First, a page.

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G7 Pact for Pandemic Readiness

Concept Note, May 20, 2022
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What are the objectives and key pillars of the G7 Pact?

The Pact is a focused action building upon past and current G7 initiatives to strengthen global pandemic readiness. It thematically centers on: (1) collaborative surveillance and (2) predictable rapid response.

The Pact is a strategic and conceptual exercise to decisively improve implementation, coordination and cooperation of our G7 actions in the area of collaborative surveillance and predictable and rapid response. It will also consider existing workstreams with a view to avoid overlaps and duplication. The G7 is expected to send out a clear signal to lead by example for improving pandemic readiness. The Pact reflects the intentions of the G7. The Pact does not create rights or give rise to any obligations under national or international law. The Pact should be supportive of the development and the negotiation of a WHO convention, agreement or other international instrument on pandemic prevention, preparedness and response and not pre-empt or replace proposed lines of actions.

The Pact will advance a global network approach to enhance pandemic surveillance and response capabilities and capacities. This will be done including through our renewed commitments from the 2015 G7 Summit at "Schloss Elmau" to support the implementation of the International Health Regulations (IHR) core capacities, recognizing that a highly qualified workforce is central for successful IHR implementation. We want to nurture an enhanced network for pandemic readiness with regional and national nodes on all continents. We want to further advance the idea of making use of geographically representative centers of excellence, which are networked together.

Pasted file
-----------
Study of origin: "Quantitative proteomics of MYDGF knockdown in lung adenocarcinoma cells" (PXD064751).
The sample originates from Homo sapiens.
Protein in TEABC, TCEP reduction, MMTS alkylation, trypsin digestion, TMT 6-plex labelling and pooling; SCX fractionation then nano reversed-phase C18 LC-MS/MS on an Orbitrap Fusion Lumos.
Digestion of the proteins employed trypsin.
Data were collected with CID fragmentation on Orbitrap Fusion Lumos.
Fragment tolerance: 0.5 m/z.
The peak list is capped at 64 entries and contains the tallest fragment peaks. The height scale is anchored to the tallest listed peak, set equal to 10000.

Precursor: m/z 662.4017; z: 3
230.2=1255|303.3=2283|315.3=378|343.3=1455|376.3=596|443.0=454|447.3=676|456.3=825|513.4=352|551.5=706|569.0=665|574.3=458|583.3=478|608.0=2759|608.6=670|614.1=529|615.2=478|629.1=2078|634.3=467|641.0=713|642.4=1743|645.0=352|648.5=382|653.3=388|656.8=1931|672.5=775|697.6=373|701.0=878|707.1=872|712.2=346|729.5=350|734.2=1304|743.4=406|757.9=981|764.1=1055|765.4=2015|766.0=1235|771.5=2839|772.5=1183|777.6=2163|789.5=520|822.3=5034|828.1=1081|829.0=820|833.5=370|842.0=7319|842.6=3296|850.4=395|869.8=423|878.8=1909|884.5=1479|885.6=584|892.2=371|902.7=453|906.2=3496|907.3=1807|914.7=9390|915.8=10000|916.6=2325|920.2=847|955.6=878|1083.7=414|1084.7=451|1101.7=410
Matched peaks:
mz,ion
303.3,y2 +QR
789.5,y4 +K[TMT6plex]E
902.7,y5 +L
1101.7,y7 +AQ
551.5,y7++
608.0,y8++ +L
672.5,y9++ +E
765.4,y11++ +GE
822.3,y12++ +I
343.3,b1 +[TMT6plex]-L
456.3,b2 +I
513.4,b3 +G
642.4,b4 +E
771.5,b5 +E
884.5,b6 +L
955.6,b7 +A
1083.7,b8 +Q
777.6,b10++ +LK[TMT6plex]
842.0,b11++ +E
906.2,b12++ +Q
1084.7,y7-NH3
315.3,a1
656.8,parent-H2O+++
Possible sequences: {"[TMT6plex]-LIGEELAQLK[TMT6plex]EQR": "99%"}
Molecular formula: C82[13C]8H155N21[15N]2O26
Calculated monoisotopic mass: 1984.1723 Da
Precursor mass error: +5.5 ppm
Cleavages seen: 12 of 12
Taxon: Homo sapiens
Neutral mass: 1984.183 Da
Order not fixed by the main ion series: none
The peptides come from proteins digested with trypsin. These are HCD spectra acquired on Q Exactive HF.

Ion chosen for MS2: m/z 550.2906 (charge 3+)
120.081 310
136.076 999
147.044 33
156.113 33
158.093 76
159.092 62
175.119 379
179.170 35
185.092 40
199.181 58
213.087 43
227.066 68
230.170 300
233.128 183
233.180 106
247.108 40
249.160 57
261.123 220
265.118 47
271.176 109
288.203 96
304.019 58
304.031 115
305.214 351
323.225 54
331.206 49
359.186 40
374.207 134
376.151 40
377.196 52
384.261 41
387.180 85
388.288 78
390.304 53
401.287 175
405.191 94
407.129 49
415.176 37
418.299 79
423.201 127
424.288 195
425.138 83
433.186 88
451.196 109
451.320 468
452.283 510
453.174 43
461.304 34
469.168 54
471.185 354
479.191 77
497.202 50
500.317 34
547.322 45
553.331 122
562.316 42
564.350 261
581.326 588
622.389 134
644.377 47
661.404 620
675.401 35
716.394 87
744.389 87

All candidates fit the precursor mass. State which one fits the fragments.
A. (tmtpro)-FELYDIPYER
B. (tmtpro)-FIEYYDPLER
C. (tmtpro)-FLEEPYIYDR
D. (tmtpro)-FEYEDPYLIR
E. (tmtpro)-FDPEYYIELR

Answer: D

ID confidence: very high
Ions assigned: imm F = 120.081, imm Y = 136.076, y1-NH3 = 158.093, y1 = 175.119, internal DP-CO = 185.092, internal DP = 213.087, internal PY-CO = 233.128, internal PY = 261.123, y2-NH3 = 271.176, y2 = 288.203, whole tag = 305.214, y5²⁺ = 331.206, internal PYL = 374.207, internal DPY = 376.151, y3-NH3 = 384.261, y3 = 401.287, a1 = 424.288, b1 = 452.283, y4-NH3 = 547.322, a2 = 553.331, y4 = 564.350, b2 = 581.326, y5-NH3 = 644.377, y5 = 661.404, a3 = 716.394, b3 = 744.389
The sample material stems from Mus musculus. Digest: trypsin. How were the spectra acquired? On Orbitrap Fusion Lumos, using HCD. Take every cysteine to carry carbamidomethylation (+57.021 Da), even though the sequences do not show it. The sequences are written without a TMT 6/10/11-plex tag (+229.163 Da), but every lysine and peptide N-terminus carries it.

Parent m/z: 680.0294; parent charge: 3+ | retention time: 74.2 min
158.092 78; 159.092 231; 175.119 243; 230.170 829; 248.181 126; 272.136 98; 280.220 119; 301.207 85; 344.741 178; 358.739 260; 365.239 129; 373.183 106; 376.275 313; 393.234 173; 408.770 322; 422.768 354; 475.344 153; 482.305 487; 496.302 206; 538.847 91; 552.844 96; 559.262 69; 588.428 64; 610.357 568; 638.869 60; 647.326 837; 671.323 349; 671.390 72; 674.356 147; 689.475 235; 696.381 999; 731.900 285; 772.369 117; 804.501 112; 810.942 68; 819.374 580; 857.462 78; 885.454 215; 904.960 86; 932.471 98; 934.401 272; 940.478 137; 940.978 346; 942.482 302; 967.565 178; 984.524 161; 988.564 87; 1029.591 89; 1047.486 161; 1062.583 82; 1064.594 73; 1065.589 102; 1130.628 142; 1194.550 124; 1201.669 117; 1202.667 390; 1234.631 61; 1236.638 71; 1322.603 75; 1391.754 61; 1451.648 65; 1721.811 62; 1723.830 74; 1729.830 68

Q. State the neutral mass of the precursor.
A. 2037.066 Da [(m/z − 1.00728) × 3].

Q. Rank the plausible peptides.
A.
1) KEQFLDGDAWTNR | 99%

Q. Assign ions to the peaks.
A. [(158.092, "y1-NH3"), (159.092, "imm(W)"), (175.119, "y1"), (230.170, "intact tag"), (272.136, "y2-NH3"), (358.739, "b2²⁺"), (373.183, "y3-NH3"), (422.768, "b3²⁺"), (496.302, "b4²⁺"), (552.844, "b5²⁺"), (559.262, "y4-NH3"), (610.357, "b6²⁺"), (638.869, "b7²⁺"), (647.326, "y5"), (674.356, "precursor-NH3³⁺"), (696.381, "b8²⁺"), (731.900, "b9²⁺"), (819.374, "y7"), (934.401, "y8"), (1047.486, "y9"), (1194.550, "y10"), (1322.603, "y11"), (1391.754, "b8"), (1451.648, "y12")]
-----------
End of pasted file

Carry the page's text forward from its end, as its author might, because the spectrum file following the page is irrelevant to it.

The Pact's key pillars include:

  1. Our countries' commitments to provide technical, political or financial support to

    strengthen pandemic readiness, outlined in a strong G7 Health Ministers' Communiqué.

  2. The further development and linking of existing and new G7 initiatives, or initiatives supported by the G7, to maximise output of our investments by a series of meetings. These meetings, also on technical level in the second half of 2022, will develop a roadmap for future action and implementation of the G7 Pact, and will include key stakeholders beyond the G7, such as WHO.

Why do we need the Pact?

Enhancing pandemic readiness is necessary. The world is still insufficiently prepared. Responding rapidly to outbreaks delivers better outcomes. Following a One Health approach, key requirements to achieve this are timely available surveillance data from multiple sectors and sources, well trained staff analysing the situation and raising alarm bells early, followed by professional forces of expert responders reacting immediately with access to swiftly available countermeasures including vaccines, therapeutics and diagnostics, medical devices and non-pharmacological interventions as appropriate.